Laura Defranceschi | idw
Further information:
http://www.eurac.edu
http://www.nejm.org/

More articles from Health and Medicine:

nachricht Researchers release the brakes on the immune system
18.10.2017 | Rheinische Friedrich-Wilhelms-Universität Bonn

nachricht Norovirus evades immune system by hiding out in rare gut cells
12.10.2017 | University of Pennsylvania School of Medicine

All articles from Health and Medicine >>>

The most recent press releases about innovation >>>

Die letzten 5 Focus-News des innovations-reports im Überblick:

Im Focus: Neutron star merger directly observed for the first time

University of Maryland researchers contribute to historic detection of gravitational waves and light created by event

On August 17, 2017, at 12:41:04 UTC, scientists made the first direct observation of a merger between two neutron stars--the dense, collapsed cores that remain...

Im Focus: Breaking: the first light from two neutron stars merging

Seven new papers describe the first-ever detection of light from a gravitational wave source. The event, caused by two neutron stars colliding and merging together, was dubbed GW170817 because it sent ripples through space-time that reached Earth on 2017 August 17. Around the world, hundreds of excited astronomers mobilized quickly and were able to observe the event using numerous telescopes, providing a wealth of new data.

Previous detections of gravitational waves have all involved the merger of two black holes, a feat that won the 2017 Nobel Prize in Physics earlier this month....

Im Focus: Smart sensors for efficient processes

Material defects in end products can quickly result in failures in many areas of industry, and have a massive impact on the safe use of their products. This is why, in the field of quality assurance, intelligent, nondestructive sensor systems play a key role. They allow testing components and parts in a rapid and cost-efficient manner without destroying the actual product or changing its surface. Experts from the Fraunhofer IZFP in Saarbrücken will be presenting two exhibits at the Blechexpo in Stuttgart from 7–10 November 2017 that allow fast, reliable, and automated characterization of materials and detection of defects (Hall 5, Booth 5306).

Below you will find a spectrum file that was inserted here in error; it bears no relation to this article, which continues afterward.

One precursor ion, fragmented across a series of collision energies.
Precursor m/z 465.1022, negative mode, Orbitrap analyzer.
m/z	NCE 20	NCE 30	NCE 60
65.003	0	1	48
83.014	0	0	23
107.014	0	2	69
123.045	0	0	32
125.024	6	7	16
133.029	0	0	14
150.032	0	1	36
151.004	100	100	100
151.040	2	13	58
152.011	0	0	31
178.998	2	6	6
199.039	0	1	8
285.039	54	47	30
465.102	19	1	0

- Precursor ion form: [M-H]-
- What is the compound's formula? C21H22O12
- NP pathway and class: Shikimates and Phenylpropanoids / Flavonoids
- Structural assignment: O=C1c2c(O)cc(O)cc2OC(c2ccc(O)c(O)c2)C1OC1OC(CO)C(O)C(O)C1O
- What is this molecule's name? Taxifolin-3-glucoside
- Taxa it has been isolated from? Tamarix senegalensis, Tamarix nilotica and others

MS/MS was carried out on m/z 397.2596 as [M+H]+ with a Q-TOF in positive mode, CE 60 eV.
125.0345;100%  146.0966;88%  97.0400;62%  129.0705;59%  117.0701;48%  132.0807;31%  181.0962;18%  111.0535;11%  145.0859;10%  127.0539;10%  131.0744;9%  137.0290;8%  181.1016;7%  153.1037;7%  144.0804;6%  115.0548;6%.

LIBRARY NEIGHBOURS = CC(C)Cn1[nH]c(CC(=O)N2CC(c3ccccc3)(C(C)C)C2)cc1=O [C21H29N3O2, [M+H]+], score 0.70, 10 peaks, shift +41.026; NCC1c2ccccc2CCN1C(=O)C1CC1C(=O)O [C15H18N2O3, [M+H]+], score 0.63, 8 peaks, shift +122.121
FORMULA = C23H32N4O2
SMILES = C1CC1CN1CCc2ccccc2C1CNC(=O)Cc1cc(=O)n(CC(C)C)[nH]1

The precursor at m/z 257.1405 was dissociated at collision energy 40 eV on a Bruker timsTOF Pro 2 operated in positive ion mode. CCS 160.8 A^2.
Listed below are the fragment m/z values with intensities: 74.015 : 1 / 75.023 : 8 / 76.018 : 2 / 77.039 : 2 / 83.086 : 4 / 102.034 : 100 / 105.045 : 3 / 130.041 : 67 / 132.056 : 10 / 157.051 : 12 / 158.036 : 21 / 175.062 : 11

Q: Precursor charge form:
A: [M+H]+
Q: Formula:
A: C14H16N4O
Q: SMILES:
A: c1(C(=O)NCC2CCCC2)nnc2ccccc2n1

When quality testing uses time-consuming destructive test methods, it can result in enormous costs due to damaging or destroying the products. And given that...

Im Focus: Cold molecules on collision course

Using a new cooling technique MPQ scientists succeed at observing collisions in a dense beam of cold and slow dipolar molecules.

How do chemical reactions proceed at extremely low temperatures? The answer requires the investigation of molecular samples that are cold, dense, and slow at...

Im Focus: Shrinking the proton again!

Scientists from the Max Planck Institute of Quantum Optics, using high precision laser spectroscopy of atomic hydrogen, confirm the surprisingly small value of the proton radius determined from muonic hydrogen.

It was one of the breakthroughs of the year 2010: Laser spectroscopy of muonic hydrogen resulted in a value for the proton charge radius that was significantly...

All Focus news of the innovation-report >>>

Anzeige

Anzeige

Event News

ASEAN Member States discuss the future role of renewable energy

17.10.2017 | Event News

World Health Summit 2017: International experts set the course for the future of Global Health

10.10.2017 | Event News

Climate Engineering Conference 2017 Opens in Berlin

10.10.2017 | Event News

 
Latest News

Osaka university researchers make the slipperiest surfaces adhesive

18.10.2017 | Materials Sciences

Space radiation won't stop NASA's human exploration

18.10.2017 | Physics and Astronomy

Los Alamos researchers and supercomputers help interpret the latest LIGO findings

18.10.2017 | Physics and Astronomy

VideoLinks
B2B-VideoLinks
More VideoLinks >>>